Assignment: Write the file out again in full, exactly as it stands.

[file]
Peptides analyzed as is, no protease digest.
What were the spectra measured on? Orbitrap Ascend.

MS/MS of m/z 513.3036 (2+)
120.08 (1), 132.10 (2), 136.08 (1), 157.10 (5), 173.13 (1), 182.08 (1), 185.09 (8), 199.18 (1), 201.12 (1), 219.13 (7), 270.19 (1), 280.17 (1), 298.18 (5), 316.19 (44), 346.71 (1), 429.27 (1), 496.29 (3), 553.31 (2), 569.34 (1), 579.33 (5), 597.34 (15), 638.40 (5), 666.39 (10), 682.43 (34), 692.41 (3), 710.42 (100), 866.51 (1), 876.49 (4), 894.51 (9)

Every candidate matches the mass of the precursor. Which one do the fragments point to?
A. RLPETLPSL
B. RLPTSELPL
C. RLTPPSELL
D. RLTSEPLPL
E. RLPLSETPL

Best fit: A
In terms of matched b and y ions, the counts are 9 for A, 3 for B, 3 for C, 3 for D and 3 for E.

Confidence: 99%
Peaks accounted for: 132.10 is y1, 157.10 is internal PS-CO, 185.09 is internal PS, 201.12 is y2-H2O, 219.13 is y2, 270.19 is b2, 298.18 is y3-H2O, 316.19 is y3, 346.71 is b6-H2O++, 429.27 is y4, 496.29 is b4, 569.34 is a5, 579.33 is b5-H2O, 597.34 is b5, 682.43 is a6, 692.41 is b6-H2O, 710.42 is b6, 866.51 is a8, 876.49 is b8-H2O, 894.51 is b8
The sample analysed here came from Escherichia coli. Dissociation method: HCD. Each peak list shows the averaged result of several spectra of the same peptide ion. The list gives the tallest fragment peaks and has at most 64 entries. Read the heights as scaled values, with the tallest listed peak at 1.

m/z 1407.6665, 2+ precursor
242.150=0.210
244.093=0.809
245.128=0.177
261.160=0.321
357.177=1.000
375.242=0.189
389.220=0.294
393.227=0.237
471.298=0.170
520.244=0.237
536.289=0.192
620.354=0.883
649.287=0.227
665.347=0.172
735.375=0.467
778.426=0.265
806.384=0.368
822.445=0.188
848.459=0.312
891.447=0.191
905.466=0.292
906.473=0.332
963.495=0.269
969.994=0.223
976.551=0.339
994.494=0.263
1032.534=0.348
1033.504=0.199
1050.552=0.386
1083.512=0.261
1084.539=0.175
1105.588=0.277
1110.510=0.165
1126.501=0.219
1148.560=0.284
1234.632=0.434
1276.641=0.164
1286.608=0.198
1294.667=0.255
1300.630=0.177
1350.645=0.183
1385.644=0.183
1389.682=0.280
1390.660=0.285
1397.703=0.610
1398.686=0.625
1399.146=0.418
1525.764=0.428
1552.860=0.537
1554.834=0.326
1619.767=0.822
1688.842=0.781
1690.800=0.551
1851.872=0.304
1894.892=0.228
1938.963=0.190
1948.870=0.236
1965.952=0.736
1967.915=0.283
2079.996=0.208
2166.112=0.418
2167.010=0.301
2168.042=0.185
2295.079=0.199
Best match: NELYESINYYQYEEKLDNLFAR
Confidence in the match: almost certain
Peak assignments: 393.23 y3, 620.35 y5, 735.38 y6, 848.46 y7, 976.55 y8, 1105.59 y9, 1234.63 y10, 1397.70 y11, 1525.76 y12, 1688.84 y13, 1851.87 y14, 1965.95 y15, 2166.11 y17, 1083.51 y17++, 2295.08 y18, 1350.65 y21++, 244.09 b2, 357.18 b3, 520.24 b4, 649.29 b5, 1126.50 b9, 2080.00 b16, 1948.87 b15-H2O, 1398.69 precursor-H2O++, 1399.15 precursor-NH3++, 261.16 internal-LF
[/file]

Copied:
Peptides analyzed as is, no protease digest.
What were the spectra measured on? Orbitrap Ascend.

MS/MS of m/z 513.3036 (2+)
120.08 (1), 132.10 (2), 136.08 (1), 157.10 (5), 173.13 (1), 182.08 (1), 185.09 (8), 199.18 (1), 201.12 (1), 219.13 (7), 270.19 (1), 280.17 (1), 298.18 (5), 316.19 (44), 346.71 (1), 429.27 (1), 496.29 (3), 553.31 (2), 569.34 (1), 579.33 (5), 597.34 (15), 638.40 (5), 666.39 (10), 682.43 (34), 692.41 (3), 710.42 (100), 866.51 (1), 876.49 (4), 894.51 (9)

Every candidate matches the mass of the precursor. Which one do the fragments point to?
A. RLPETLPSL
B. RLPTSELPL
C. RLTPPSELL
D. RLTSEPLPL
E. RLPLSETPL

Best fit: A
In terms of matched b and y ions, the counts are 9 for A, 3 for B, 3 for C, 3 for D and 3 for E.

Confidence: 99%
Peaks accounted for: 132.10 is y1, 157.10 is internal PS-CO, 185.09 is internal PS, 201.12 is y2-H2O, 219.13 is y2, 270.19 is b2, 298.18 is y3-H2O, 316.19 is y3, 346.71 is b6-H2O++, 429.27 is y4, 496.29 is b4, 569.34 is a5, 579.33 is b5-H2O, 597.34 is b5, 682.43 is a6, 692.41 is b6-H2O, 710.42 is b6, 866.51 is a8, 876.49 is b8-H2O, 894.51 is b8
The sample analysed here came from Escherichia coli. Dissociation method: HCD. Each peak list shows the averaged result of several spectra of the same peptide ion. The list gives the tallest fragment peaks and has at most 64 entries. Read the heights as scaled values, with the tallest listed peak at 1.

m/z 1407.6665, 2+ precursor
242.150=0.210
244.093=0.809
245.128=0.177
261.160=0.321
357.177=1.000
375.242=0.189
389.220=0.294
393.227=0.237
471.298=0.170
520.244=0.237
536.289=0.192
620.354=0.883
649.287=0.227
665.347=0.172
735.375=0.467
778.426=0.265
806.384=0.368
822.445=0.188
848.459=0.312
891.447=0.191
905.466=0.292
906.473=0.332
963.495=0.269
969.994=0.223
976.551=0.339
994.494=0.263
1032.534=0.348
1033.504=0.199
1050.552=0.386
1083.512=0.261
1084.539=0.175
1105.588=0.277
1110.510=0.165
1126.501=0.219
1148.560=0.284
1234.632=0.434
1276.641=0.164
1286.608=0.198
1294.667=0.255
1300.630=0.177
1350.645=0.183
1385.644=0.183
1389.682=0.280
1390.660=0.285
1397.703=0.610
1398.686=0.625
1399.146=0.418
1525.764=0.428
1552.860=0.537
1554.834=0.326
1619.767=0.822
1688.842=0.781
1690.800=0.551
1851.872=0.304
1894.892=0.228
1938.963=0.190
1948.870=0.236
1965.952=0.736
1967.915=0.283
2079.996=0.208
2166.112=0.418
2167.010=0.301
2168.042=0.185
2295.079=0.199
Best match: NELYESINYYQYEEKLDNLFAR
Confidence in the match: almost certain
Peak assignments: 393.23 y3, 620.35 y5, 735.38 y6, 848.46 y7, 976.55 y8, 1105.59 y9, 1234.63 y10, 1397.70 y11, 1525.76 y12, 1688.84 y13, 1851.87 y14, 1965.95 y15, 2166.11 y17, 1083.51 y17++, 2295.08 y18, 1350.65 y21++, 244.09 b2, 357.18 b3, 520.24 b4, 649.29 b5, 1126.50 b9, 2080.00 b16, 1948.87 b15-H2O, 1398.69 precursor-H2O++, 1399.15 precursor-NH3++, 261.16 internal-LF